Only in the very last Mishna of the masechet do we encounter a debate as to under which conditions one may or even should divorce his wife. From a legal perspective this of peripheral interest and has no bearing on how we execute a bill of divorce.
 
As a beautiful balance to the discord of divorce, masechet Gittin has two complete chapters (out of nine in total) discussing rabbinic laws instituted mifnei tikkun olam, for the betterment of the world and mifnei darchei shalom, to promote harmonious relations amongst people. The former include the institution of pruzbul, a decree forbidding the payment of excessive ransom to redeem hostages and the requirement to free a ‘half slave’ so that he may marry. The latter include the obligation to give the kohen the first aliyah, to lend one’s utensils to others even if they are ignorant of much of Jewish law and to allow the non-Jewish poor to enter your field to gather leket, shichecha and peah, the tithes the farmer must leave for the less fortunate. If only husband and wife had learned to practice darchei shalom
 
Being created in the image of G-d, our relations with others reflect our relationship with G-d. And that relationship is depicted as one between bride and groom with the wedding taking place at Sinai. If we get angry with those created in G-d’s image we are at the same time displaying anger towards G-d. When husband and wife must separate we are at the same time separating ourselves from G-d. No wonder the altar cries when a couple divorces (Gittin 90b). 
 
It is thus keeping with the theme of the masechet that the stories of the destruction of Temple and the subsequent exile are detailed in masechet Gittin. If husband and wife can go from love to separation is it any wonder Kamtza and Bar-Kamtza are not on speaking terms?Having a couple divorce is sad enough but when G-d divorces His people it is a national tragedy. Yet G-d is always ready to give the marriage a second chance. It is by walking in darchei shalom, the paths of peace between Jews, that the remarriage of G-d and His people can be completed.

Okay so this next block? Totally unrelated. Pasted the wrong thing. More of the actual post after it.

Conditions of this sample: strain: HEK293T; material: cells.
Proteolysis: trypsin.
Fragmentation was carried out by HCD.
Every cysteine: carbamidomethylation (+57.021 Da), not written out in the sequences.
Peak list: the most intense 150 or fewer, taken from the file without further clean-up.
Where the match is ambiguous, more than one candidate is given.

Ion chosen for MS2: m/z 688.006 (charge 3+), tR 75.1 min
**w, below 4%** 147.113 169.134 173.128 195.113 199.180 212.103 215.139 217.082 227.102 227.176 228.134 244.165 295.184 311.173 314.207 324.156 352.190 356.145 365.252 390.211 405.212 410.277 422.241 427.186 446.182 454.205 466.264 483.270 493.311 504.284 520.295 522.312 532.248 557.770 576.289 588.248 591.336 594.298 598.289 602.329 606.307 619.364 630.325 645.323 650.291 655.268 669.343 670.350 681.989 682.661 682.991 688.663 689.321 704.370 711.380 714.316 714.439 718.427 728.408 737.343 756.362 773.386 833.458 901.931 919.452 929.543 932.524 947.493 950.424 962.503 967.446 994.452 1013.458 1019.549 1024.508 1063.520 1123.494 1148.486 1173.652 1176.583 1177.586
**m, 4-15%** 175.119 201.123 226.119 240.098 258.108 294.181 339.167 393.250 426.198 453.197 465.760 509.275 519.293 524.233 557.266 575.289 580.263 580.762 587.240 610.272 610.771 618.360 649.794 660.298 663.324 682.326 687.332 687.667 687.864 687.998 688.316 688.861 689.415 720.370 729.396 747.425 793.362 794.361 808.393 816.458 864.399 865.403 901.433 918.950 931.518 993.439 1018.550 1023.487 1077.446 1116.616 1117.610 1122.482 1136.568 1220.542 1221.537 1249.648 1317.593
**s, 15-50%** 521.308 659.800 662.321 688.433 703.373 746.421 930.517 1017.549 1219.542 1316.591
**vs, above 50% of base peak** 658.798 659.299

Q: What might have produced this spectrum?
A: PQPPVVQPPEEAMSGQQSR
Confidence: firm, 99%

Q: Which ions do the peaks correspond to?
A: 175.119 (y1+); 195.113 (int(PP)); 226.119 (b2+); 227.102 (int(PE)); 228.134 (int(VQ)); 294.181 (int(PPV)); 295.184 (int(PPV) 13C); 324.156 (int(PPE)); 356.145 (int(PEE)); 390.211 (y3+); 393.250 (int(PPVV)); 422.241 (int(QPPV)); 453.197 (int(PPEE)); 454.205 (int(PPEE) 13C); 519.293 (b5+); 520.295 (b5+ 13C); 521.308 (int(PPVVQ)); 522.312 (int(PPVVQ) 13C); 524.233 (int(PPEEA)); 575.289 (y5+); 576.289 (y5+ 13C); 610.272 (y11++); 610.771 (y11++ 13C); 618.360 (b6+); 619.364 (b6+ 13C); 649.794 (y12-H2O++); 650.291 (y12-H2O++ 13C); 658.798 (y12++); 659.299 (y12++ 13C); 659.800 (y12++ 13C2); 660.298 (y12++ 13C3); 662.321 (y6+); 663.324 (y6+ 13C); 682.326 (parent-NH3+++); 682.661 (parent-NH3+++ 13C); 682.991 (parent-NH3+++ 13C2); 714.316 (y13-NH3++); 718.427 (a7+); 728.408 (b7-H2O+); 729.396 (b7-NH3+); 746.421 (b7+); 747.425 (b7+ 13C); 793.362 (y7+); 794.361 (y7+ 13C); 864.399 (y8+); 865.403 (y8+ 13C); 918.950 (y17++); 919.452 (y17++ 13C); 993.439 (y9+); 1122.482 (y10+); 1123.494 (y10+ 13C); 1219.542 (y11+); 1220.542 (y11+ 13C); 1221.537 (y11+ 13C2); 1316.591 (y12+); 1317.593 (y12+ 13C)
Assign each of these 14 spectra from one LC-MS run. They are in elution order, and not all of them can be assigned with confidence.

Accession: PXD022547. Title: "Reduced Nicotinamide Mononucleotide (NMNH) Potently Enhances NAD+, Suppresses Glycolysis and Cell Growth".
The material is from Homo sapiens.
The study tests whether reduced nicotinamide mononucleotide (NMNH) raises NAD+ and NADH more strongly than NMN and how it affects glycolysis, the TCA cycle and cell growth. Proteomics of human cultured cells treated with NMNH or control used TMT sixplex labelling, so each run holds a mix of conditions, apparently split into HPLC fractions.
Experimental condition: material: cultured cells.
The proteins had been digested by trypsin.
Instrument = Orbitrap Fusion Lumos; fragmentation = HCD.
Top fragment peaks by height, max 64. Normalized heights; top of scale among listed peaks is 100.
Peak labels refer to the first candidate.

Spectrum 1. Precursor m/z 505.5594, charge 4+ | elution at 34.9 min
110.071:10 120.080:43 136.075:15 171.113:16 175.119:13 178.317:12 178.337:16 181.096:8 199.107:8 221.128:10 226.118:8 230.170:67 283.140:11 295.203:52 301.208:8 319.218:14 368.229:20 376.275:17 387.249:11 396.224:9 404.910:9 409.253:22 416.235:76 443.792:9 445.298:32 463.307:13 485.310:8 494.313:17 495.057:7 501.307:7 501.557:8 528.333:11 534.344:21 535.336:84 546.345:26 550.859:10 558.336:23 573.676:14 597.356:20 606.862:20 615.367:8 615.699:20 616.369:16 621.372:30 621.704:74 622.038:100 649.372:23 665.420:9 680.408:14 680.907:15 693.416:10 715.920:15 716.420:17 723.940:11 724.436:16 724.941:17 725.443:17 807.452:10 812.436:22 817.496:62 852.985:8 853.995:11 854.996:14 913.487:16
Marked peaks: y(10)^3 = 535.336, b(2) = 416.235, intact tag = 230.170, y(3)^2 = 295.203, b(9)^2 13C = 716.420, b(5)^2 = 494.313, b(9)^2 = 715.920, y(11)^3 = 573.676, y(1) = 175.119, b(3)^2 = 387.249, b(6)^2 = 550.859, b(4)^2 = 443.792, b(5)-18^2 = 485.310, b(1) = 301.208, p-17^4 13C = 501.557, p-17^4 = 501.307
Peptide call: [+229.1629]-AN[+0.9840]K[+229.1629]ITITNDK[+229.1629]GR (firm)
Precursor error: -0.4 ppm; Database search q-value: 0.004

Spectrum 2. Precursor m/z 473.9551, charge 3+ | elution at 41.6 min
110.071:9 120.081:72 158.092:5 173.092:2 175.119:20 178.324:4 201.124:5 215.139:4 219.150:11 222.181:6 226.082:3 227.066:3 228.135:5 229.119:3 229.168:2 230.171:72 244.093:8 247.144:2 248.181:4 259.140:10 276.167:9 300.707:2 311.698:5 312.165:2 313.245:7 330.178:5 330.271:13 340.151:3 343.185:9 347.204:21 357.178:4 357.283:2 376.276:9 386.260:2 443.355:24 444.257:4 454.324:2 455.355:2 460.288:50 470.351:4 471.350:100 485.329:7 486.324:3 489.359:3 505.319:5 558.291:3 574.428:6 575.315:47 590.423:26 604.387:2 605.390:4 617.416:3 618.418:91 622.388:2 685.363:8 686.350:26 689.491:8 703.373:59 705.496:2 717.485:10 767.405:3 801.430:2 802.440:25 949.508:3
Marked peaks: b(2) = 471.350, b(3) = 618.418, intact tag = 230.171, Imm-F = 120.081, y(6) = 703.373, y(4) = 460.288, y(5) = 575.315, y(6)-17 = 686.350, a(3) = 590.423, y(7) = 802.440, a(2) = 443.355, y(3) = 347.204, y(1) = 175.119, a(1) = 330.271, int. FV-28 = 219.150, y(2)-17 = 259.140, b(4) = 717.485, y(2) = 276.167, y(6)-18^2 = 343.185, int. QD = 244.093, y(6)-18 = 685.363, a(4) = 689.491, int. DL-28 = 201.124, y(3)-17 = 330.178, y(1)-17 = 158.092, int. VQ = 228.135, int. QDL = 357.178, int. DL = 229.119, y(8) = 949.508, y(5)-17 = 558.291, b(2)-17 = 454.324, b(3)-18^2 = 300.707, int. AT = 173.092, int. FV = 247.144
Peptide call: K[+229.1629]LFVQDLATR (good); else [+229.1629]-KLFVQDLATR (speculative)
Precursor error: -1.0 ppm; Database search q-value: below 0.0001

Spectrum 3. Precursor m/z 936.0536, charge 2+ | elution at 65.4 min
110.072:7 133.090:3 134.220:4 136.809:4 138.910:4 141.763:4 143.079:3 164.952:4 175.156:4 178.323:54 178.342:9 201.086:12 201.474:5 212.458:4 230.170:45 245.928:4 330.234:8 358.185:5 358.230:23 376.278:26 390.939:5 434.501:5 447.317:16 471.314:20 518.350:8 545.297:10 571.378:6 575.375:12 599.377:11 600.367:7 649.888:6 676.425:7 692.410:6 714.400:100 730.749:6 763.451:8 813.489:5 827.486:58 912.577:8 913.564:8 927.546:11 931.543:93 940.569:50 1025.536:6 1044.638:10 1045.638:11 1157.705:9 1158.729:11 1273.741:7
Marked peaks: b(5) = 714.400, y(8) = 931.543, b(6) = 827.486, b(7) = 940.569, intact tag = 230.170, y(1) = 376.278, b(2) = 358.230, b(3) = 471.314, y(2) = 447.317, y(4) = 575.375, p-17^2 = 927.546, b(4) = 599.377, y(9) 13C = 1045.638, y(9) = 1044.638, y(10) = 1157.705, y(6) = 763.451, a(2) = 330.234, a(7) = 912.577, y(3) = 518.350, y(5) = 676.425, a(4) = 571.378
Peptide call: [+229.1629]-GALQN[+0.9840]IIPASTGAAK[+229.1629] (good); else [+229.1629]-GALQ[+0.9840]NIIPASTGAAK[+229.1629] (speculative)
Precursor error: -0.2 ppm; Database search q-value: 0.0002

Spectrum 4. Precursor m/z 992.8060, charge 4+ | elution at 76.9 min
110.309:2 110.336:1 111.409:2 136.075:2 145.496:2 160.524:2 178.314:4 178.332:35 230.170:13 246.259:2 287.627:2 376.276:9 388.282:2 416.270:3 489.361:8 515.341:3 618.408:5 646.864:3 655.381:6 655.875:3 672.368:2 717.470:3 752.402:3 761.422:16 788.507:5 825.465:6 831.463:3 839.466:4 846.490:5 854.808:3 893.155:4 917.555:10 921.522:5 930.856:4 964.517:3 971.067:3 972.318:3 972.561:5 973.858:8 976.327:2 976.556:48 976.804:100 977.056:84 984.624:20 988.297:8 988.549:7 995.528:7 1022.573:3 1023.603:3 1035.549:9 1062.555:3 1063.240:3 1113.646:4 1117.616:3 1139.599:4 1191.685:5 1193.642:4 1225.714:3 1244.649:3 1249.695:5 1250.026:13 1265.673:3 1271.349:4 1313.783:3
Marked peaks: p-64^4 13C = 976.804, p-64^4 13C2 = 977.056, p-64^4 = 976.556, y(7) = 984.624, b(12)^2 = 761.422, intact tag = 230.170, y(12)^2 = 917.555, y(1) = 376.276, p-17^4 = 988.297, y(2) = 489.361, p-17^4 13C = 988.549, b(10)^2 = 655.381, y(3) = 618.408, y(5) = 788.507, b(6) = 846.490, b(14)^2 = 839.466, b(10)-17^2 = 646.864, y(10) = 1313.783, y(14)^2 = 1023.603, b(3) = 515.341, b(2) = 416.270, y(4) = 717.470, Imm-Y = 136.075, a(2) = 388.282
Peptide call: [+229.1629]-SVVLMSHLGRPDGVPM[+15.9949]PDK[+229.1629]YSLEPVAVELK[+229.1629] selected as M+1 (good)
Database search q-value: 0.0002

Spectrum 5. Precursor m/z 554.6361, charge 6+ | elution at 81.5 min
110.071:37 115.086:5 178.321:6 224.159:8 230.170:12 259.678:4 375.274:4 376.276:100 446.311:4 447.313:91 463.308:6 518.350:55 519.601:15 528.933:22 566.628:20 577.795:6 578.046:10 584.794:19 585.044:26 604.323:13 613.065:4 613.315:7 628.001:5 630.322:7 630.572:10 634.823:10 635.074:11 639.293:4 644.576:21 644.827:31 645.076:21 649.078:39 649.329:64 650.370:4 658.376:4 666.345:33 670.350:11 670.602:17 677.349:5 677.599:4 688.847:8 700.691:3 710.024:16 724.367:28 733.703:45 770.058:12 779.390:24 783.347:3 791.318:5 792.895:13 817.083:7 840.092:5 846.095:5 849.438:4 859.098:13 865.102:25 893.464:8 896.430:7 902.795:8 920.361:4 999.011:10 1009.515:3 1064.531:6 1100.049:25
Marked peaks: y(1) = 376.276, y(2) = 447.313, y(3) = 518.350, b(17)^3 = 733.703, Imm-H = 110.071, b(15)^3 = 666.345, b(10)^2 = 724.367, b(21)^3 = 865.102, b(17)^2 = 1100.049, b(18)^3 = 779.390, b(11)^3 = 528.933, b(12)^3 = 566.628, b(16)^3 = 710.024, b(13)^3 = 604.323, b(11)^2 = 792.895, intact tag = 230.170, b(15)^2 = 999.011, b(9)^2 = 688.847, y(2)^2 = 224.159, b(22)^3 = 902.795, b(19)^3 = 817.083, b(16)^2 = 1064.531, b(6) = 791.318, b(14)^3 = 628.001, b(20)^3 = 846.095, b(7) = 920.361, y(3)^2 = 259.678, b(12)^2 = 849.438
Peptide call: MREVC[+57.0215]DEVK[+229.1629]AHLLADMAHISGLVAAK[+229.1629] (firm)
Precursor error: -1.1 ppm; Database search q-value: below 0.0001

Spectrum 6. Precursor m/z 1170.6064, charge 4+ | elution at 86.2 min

[1] This is in contradistinction to the Gemara which is not a code at all. Even its legal discussions, which themselves form only part of the Gemara, are much more discussions of legal process than a code itself. More often than not the Gemara quotes a variety of opinions without reaching a conclusion.  
 
[2] We must distinguish between a technical mitzva and a mitzva which one should strive to do. Many of the 613 mitzvoth involve activities it is best to avoid, a get being just one example. On the other hand there are many activities we should, perhaps must, strive to do which are not part of the 613 mitzvoth. One possible fascinating example of the latter is the “mitzvah” of living in Israel which at least according to the Rambam is not one of the 613 mitzvoth. Perhaps for this reason our Talmudic sages did not concern themselves with a listing of mitzvoth - the first compendium of the 613 mitzvot appears only in the 8th century. We are to strive to do that which is positive and avoid that which is negative even if such do not exactly conform to the technical definition of mitzvoth.